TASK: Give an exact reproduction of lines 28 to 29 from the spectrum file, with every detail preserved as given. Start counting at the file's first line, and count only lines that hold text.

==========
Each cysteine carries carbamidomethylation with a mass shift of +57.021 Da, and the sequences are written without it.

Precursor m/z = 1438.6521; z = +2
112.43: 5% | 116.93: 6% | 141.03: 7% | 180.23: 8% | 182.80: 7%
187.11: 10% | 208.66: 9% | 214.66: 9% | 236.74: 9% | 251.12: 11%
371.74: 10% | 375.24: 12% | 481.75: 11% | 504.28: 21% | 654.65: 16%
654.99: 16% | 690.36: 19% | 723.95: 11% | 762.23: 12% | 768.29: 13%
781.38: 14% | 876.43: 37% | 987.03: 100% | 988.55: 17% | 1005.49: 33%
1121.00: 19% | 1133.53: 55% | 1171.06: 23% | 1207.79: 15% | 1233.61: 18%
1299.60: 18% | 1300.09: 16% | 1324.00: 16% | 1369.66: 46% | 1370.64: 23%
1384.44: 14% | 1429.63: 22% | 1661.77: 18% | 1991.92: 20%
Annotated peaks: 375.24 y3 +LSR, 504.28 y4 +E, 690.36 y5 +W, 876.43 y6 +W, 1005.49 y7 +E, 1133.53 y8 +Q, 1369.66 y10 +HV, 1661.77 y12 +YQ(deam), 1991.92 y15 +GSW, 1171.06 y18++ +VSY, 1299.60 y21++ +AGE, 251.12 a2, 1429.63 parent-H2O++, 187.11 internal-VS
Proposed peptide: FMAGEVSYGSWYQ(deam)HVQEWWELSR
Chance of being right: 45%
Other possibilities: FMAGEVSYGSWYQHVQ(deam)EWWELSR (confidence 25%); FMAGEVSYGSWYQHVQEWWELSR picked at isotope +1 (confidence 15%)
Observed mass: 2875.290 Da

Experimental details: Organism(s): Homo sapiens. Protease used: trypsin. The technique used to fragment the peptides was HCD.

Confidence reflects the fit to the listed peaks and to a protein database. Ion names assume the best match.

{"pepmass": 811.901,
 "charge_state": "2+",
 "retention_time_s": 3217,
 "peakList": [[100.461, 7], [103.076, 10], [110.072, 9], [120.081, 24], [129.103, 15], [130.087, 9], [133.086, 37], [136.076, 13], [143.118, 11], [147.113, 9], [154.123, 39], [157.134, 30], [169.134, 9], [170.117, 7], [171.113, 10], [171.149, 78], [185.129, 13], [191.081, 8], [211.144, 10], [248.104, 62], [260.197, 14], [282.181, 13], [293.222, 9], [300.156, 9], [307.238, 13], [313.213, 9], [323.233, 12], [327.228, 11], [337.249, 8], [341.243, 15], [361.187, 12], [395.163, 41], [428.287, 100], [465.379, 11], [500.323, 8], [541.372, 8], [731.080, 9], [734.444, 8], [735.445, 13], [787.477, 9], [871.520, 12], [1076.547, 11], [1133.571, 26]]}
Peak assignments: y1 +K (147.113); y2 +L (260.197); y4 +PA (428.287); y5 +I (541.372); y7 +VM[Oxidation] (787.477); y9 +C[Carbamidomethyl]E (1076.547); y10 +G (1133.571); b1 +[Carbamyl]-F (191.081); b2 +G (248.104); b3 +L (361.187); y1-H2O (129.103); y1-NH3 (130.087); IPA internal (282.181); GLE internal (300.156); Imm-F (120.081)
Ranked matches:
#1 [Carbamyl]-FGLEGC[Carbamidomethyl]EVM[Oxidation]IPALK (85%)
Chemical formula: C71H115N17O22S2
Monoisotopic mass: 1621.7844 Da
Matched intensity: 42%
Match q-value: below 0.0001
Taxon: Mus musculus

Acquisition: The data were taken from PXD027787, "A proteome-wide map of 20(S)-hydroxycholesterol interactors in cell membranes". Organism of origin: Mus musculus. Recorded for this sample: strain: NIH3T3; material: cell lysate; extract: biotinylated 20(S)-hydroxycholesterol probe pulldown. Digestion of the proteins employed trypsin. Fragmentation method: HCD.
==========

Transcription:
Match q-value: below 0.0001
Taxon: Mus musculus